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Academic CV

Your academic accomplishments, publications, scholarly interests, as well as the abilities you've earned via your education and relevant teaching or research experience, are all fully profiled in your curriculum vitae (cv). A CV’s length is defined by the pertinent information it includes there is no predetermined number of pages. The curriculum vitae (cv) expands in length as an academic's profile changes over time, acting as a thorough record of their scientific development and history. Those who have finished a master's or doctorate degree and are looking to apply for academic posts and post-doctoral fellowships typically utilize a resume.

Structure of an Academic CV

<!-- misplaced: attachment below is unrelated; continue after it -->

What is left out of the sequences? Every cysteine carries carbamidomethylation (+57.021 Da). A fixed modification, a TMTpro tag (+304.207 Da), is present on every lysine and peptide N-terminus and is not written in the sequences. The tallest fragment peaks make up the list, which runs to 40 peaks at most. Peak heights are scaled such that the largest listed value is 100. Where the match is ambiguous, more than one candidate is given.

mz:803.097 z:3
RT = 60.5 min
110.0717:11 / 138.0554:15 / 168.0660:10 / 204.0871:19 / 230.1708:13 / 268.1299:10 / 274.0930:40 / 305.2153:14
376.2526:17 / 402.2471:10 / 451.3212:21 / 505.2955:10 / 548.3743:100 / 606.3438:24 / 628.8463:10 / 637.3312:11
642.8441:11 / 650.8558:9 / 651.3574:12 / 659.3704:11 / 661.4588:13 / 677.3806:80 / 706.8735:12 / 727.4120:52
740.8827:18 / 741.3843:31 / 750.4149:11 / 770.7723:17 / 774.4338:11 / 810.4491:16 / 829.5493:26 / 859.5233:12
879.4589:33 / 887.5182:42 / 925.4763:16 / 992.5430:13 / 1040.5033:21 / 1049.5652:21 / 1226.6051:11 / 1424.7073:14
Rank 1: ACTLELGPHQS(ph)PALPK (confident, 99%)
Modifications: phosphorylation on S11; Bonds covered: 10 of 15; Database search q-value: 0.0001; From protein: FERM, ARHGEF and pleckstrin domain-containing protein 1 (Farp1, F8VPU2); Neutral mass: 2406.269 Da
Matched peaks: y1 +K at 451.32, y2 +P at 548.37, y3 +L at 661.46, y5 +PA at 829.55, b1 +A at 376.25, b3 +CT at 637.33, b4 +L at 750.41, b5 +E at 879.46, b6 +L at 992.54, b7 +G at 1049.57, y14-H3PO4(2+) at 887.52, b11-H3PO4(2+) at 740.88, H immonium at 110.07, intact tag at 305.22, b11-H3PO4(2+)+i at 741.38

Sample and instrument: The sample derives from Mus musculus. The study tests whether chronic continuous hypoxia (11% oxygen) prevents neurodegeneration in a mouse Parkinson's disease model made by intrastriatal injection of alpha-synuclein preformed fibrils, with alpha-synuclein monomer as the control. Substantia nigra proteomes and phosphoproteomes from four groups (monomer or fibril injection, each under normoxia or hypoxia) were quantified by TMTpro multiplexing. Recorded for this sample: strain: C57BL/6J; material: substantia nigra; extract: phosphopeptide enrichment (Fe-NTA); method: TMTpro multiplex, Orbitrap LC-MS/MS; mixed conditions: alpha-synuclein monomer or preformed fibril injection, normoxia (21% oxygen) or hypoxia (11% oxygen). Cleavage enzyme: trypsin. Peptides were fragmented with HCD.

1.Education: Write about your education degrees such as bachelor’s and master’s.
2.Relevant coursework: Add about your relevant and related coursework which you have done during your bachelor’s and Master’s.
3.Research Interests: Tell something about your research interests.
4.Research Experience: It’s vital to add your previous research positions and explain briefly about your projects.
5.Work Experience: Add about your work experiences and write briefly about your previous projects and positions.
6.Certifications: If you have done any technical or coursework certifications, it adds value to your profile.
7.Publications: If you have any research papers, journals, or book chapters, feel free to mention all of them. It’s vital for a research-based position.
8.References: References are an important part of an Academic CV. Always add your 2-3 references at the end of your CV.

⦿ Write well and correctly: Be grammatically correct. Type and proofread your CV very carefully.
⦿ Length and Format: Generally, there is no recommended length, but it is recommended to limit yourself up to 2 pages. Fonts should be Ariel or Times new roman with font size 10-12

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